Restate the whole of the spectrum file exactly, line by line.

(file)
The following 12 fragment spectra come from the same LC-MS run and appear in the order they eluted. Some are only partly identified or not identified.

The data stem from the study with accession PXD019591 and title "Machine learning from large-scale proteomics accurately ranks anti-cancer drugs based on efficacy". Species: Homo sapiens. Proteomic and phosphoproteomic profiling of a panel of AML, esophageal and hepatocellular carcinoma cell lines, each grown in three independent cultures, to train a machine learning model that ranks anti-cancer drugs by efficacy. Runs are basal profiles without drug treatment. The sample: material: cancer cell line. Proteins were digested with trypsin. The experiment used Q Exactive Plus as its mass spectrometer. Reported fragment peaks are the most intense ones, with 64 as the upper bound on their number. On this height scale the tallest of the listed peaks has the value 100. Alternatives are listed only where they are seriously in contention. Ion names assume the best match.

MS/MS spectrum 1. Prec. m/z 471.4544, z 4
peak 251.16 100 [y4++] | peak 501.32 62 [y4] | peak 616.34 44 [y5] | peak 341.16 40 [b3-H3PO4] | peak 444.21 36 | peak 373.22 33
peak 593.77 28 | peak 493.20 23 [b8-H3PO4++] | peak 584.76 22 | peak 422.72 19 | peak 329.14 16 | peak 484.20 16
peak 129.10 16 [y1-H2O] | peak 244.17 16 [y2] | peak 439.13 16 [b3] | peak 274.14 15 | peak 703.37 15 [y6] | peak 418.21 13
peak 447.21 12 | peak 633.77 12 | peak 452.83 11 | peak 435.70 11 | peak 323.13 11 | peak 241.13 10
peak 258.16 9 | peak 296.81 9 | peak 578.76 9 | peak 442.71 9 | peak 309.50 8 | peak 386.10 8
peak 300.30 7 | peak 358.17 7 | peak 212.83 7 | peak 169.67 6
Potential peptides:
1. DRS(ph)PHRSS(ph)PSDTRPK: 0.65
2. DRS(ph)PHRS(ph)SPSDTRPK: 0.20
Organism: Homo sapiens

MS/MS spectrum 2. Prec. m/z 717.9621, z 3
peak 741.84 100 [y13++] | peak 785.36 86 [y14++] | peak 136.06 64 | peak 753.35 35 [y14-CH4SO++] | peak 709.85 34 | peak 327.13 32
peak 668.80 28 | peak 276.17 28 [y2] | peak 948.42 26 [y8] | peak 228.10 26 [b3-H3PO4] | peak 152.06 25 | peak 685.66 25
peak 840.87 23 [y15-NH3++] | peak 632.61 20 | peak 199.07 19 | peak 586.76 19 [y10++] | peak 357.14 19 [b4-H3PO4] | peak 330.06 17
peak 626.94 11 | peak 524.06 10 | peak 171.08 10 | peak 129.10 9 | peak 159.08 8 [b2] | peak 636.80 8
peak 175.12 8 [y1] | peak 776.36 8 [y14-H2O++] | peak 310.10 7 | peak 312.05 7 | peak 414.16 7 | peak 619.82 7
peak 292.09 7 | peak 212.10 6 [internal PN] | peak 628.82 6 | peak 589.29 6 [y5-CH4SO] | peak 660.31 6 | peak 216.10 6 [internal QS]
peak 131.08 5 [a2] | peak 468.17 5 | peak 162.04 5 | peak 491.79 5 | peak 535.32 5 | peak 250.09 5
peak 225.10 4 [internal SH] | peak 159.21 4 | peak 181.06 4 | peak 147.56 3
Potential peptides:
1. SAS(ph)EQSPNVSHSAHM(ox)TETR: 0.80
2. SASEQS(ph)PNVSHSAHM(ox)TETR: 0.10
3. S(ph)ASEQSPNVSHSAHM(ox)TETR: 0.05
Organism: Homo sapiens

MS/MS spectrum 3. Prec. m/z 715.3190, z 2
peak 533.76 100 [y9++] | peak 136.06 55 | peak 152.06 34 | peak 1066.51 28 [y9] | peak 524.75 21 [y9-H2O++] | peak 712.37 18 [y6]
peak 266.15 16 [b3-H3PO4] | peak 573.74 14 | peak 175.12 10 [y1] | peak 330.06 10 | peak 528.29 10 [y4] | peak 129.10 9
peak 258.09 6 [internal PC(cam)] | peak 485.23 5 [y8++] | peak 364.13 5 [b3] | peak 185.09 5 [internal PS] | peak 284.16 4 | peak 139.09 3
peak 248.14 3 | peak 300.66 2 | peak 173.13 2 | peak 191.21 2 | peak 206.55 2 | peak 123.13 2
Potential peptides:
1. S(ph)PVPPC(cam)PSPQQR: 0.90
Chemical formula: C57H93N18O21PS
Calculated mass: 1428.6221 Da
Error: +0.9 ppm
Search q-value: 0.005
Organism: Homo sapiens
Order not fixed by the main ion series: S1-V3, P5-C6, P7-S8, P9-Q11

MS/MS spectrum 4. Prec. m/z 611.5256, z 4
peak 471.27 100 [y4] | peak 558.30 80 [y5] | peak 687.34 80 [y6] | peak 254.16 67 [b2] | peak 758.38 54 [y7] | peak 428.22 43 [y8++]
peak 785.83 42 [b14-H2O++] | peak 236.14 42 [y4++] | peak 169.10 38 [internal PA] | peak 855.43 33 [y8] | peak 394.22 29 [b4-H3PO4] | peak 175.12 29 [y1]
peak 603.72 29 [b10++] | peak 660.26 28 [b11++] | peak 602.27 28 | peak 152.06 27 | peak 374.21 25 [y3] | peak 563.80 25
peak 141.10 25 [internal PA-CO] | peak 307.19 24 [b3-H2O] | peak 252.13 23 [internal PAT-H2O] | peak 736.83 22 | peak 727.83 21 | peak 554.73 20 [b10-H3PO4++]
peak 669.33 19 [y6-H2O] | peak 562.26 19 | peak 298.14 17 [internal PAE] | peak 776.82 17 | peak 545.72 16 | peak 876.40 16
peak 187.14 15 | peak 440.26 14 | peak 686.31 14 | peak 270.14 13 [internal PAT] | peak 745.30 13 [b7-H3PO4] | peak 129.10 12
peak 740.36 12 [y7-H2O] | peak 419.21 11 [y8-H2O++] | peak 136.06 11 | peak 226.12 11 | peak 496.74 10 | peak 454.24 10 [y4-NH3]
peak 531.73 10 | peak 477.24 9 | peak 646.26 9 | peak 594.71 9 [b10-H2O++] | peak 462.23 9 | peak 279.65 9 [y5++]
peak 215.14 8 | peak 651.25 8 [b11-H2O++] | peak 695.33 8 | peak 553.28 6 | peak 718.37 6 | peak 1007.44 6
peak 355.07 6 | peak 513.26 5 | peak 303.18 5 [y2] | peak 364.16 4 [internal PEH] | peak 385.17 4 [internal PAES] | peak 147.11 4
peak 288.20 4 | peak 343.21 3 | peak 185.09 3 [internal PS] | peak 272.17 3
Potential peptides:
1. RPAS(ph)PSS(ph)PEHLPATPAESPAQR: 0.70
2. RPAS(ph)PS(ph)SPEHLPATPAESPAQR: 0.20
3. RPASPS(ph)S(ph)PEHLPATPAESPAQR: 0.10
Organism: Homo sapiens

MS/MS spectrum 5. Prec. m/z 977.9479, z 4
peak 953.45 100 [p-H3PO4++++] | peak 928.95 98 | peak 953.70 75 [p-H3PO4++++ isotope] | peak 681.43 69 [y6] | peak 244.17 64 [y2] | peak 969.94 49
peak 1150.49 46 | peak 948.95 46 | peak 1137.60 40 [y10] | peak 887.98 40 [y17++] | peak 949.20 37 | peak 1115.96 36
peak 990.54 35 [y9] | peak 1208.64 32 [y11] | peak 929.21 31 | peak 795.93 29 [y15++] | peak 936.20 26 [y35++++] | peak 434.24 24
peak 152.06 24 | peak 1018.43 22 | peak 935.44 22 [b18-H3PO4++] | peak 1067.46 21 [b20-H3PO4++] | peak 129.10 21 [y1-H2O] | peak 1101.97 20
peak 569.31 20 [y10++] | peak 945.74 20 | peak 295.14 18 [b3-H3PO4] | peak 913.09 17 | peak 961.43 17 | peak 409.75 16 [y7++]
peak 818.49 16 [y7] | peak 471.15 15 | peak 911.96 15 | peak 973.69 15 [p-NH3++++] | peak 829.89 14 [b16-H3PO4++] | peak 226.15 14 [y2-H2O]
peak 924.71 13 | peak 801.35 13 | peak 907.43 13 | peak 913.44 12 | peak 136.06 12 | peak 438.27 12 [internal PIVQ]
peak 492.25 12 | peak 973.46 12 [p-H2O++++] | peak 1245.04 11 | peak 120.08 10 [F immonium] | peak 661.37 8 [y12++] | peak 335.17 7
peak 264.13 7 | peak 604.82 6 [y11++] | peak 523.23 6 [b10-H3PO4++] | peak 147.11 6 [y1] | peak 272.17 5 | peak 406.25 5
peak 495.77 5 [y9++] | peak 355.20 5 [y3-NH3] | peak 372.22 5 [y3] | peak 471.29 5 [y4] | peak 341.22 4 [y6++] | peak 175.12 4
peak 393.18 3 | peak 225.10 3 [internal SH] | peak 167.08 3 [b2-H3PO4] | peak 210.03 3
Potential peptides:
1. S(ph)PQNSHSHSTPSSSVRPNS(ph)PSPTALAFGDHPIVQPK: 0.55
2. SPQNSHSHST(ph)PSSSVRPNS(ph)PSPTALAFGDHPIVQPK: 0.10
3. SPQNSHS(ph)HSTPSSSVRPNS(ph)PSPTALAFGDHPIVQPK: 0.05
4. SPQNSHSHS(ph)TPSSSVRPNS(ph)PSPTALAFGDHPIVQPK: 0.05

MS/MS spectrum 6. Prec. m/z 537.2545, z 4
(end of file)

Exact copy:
The following 12 fragment spectra come from the same LC-MS run and appear in the order they eluted. Some are only partly identified or not identified.

The data stem from the study with accession PXD019591 and title "Machine learning from large-scale proteomics accurately ranks anti-cancer drugs based on efficacy". Species: Homo sapiens. Proteomic and phosphoproteomic profiling of a panel of AML, esophageal and hepatocellular carcinoma cell lines, each grown in three independent cultures, to train a machine learning model that ranks anti-cancer drugs by efficacy. Runs are basal profiles without drug treatment. The sample: material: cancer cell line. Proteins were digested with trypsin. The experiment used Q Exactive Plus as its mass spectrometer. Reported fragment peaks are the most intense ones, with 64 as the upper bound on their number. On this height scale the tallest of the listed peaks has the value 100. Alternatives are listed only where they are seriously in contention. Ion names assume the best match.

MS/MS spectrum 1. Prec. m/z 471.4544, z 4
peak 251.16 100 [y4++] | peak 501.32 62 [y4] | peak 616.34 44 [y5] | peak 341.16 40 [b3-H3PO4] | peak 444.21 36 | peak 373.22 33
peak 593.77 28 | peak 493.20 23 [b8-H3PO4++] | peak 584.76 22 | peak 422.72 19 | peak 329.14 16 | peak 484.20 16
peak 129.10 16 [y1-H2O] | peak 244.17 16 [y2] | peak 439.13 16 [b3] | peak 274.14 15 | peak 703.37 15 [y6] | peak 418.21 13
peak 447.21 12 | peak 633.77 12 | peak 452.83 11 | peak 435.70 11 | peak 323.13 11 | peak 241.13 10
peak 258.16 9 | peak 296.81 9 | peak 578.76 9 | peak 442.71 9 | peak 309.50 8 | peak 386.10 8
peak 300.30 7 | peak 358.17 7 | peak 212.83 7 | peak 169.67 6
Potential peptides:
1. DRS(ph)PHRSS(ph)PSDTRPK: 0.65
2. DRS(ph)PHRS(ph)SPSDTRPK: 0.20
Organism: Homo sapiens

MS/MS spectrum 2. Prec. m/z 717.9621, z 3
peak 741.84 100 [y13++] | peak 785.36 86 [y14++] | peak 136.06 64 | peak 753.35 35 [y14-CH4SO++] | peak 709.85 34 | peak 327.13 32
peak 668.80 28 | peak 276.17 28 [y2] | peak 948.42 26 [y8] | peak 228.10 26 [b3-H3PO4] | peak 152.06 25 | peak 685.66 25
peak 840.87 23 [y15-NH3++] | peak 632.61 20 | peak 199.07 19 | peak 586.76 19 [y10++] | peak 357.14 19 [b4-H3PO4] | peak 330.06 17
peak 626.94 11 | peak 524.06 10 | peak 171.08 10 | peak 129.10 9 | peak 159.08 8 [b2] | peak 636.80 8
peak 175.12 8 [y1] | peak 776.36 8 [y14-H2O++] | peak 310.10 7 | peak 312.05 7 | peak 414.16 7 | peak 619.82 7
peak 292.09 7 | peak 212.10 6 [internal PN] | peak 628.82 6 | peak 589.29 6 [y5-CH4SO] | peak 660.31 6 | peak 216.10 6 [internal QS]
peak 131.08 5 [a2] | peak 468.17 5 | peak 162.04 5 | peak 491.79 5 | peak 535.32 5 | peak 250.09 5
peak 225.10 4 [internal SH] | peak 159.21 4 | peak 181.06 4 | peak 147.56 3
Potential peptides:
1. SAS(ph)EQSPNVSHSAHM(ox)TETR: 0.80
2. SASEQS(ph)PNVSHSAHM(ox)TETR: 0.10
3. S(ph)ASEQSPNVSHSAHM(ox)TETR: 0.05
Organism: Homo sapiens

MS/MS spectrum 3. Prec. m/z 715.3190, z 2
peak 533.76 100 [y9++] | peak 136.06 55 | peak 152.06 34 | peak 1066.51 28 [y9] | peak 524.75 21 [y9-H2O++] | peak 712.37 18 [y6]
peak 266.15 16 [b3-H3PO4] | peak 573.74 14 | peak 175.12 10 [y1] | peak 330.06 10 | peak 528.29 10 [y4] | peak 129.10 9
peak 258.09 6 [internal PC(cam)] | peak 485.23 5 [y8++] | peak 364.13 5 [b3] | peak 185.09 5 [internal PS] | peak 284.16 4 | peak 139.09 3
peak 248.14 3 | peak 300.66 2 | peak 173.13 2 | peak 191.21 2 | peak 206.55 2 | peak 123.13 2
Potential peptides:
1. S(ph)PVPPC(cam)PSPQQR: 0.90
Chemical formula: C57H93N18O21PS
Calculated mass: 1428.6221 Da
Error: +0.9 ppm
Search q-value: 0.005
Organism: Homo sapiens
Order not fixed by the main ion series: S1-V3, P5-C6, P7-S8, P9-Q11

MS/MS spectrum 4. Prec. m/z 611.5256, z 4
peak 471.27 100 [y4] | peak 558.30 80 [y5] | peak 687.34 80 [y6] | peak 254.16 67 [b2] | peak 758.38 54 [y7] | peak 428.22 43 [y8++]
peak 785.83 42 [b14-H2O++] | peak 236.14 42 [y4++] | peak 169.10 38 [internal PA] | peak 855.43 33 [y8] | peak 394.22 29 [b4-H3PO4] | peak 175.12 29 [y1]
peak 603.72 29 [b10++] | peak 660.26 28 [b11++] | peak 602.27 28 | peak 152.06 27 | peak 374.21 25 [y3] | peak 563.80 25
peak 141.10 25 [internal PA-CO] | peak 307.19 24 [b3-H2O] | peak 252.13 23 [internal PAT-H2O] | peak 736.83 22 | peak 727.83 21 | peak 554.73 20 [b10-H3PO4++]
peak 669.33 19 [y6-H2O] | peak 562.26 19 | peak 298.14 17 [internal PAE] | peak 776.82 17 | peak 545.72 16 | peak 876.40 16
peak 187.14 15 | peak 440.26 14 | peak 686.31 14 | peak 270.14 13 [internal PAT] | peak 745.30 13 [b7-H3PO4] | peak 129.10 12
peak 740.36 12 [y7-H2O] | peak 419.21 11 [y8-H2O++] | peak 136.06 11 | peak 226.12 11 | peak 496.74 10 | peak 454.24 10 [y4-NH3]
peak 531.73 10 | peak 477.24 9 | peak 646.26 9 | peak 594.71 9 [b10-H2O++] | peak 462.23 9 | peak 279.65 9 [y5++]
peak 215.14 8 | peak 651.25 8 [b11-H2O++] | peak 695.33 8 | peak 553.28 6 | peak 718.37 6 | peak 1007.44 6
peak 355.07 6 | peak 513.26 5 | peak 303.18 5 [y2] | peak 364.16 4 [internal PEH] | peak 385.17 4 [internal PAES] | peak 147.11 4
peak 288.20 4 | peak 343.21 3 | peak 185.09 3 [internal PS] | peak 272.17 3
Potential peptides:
1. RPAS(ph)PSS(ph)PEHLPATPAESPAQR: 0.70
2. RPAS(ph)PS(ph)SPEHLPATPAESPAQR: 0.20
3. RPASPS(ph)S(ph)PEHLPATPAESPAQR: 0.10
Organism: Homo sapiens

MS/MS spectrum 5. Prec. m/z 977.9479, z 4
peak 953.45 100 [p-H3PO4++++] | peak 928.95 98 | peak 953.70 75 [p-H3PO4++++ isotope] | peak 681.43 69 [y6] | peak 244.17 64 [y2] | peak 969.94 49
peak 1150.49 46 | peak 948.95 46 | peak 1137.60 40 [y10] | peak 887.98 40 [y17++] | peak 949.20 37 | peak 1115.96 36
peak 990.54 35 [y9] | peak 1208.64 32 [y11] | peak 929.21 31 | peak 795.93 29 [y15++] | peak 936.20 26 [y35++++] | peak 434.24 24
peak 152.06 24 | peak 1018.43 22 | peak 935.44 22 [b18-H3PO4++] | peak 1067.46 21 [b20-H3PO4++] | peak 129.10 21 [y1-H2O] | peak 1101.97 20
peak 569.31 20 [y10++] | peak 945.74 20 | peak 295.14 18 [b3-H3PO4] | peak 913.09 17 | peak 961.43 17 | peak 409.75 16 [y7++]
peak 818.49 16 [y7] | peak 471.15 15 | peak 911.96 15 | peak 973.69 15 [p-NH3++++] | peak 829.89 14 [b16-H3PO4++] | peak 226.15 14 [y2-H2O]
peak 924.71 13 | peak 801.35 13 | peak 907.43 13 | peak 913.44 12 | peak 136.06 12 | peak 438.27 12 [internal PIVQ]
peak 492.25 12 | peak 973.46 12 [p-H2O++++] | peak 1245.04 11 | peak 120.08 10 [F immonium] | peak 661.37 8 [y12++] | peak 335.17 7
peak 264.13 7 | peak 604.82 6 [y11++] | peak 523.23 6 [b10-H3PO4++] | peak 147.11 6 [y1] | peak 272.17 5 | peak 406.25 5
peak 495.77 5 [y9++] | peak 355.20 5 [y3-NH3] | peak 372.22 5 [y3] | peak 471.29 5 [y4] | peak 341.22 4 [y6++] | peak 175.12 4
peak 393.18 3 | peak 225.10 3 [internal SH] | peak 167.08 3 [b2-H3PO4] | peak 210.03 3
Potential peptides:
1. S(ph)PQNSHSHSTPSSSVRPNS(ph)PSPTALAFGDHPIVQPK: 0.55
2. SPQNSHSHST(ph)PSSSVRPNS(ph)PSPTALAFGDHPIVQPK: 0.10
3. SPQNSHS(ph)HSTPSSSVRPNS(ph)PSPTALAFGDHPIVQPK: 0.05
4. SPQNSHSHS(ph)TPSSSVRPNS(ph)PSPTALAFGDHPIVQPK: 0.05

MS/MS spectrum 6. Prec. m/z 537.2545, z 4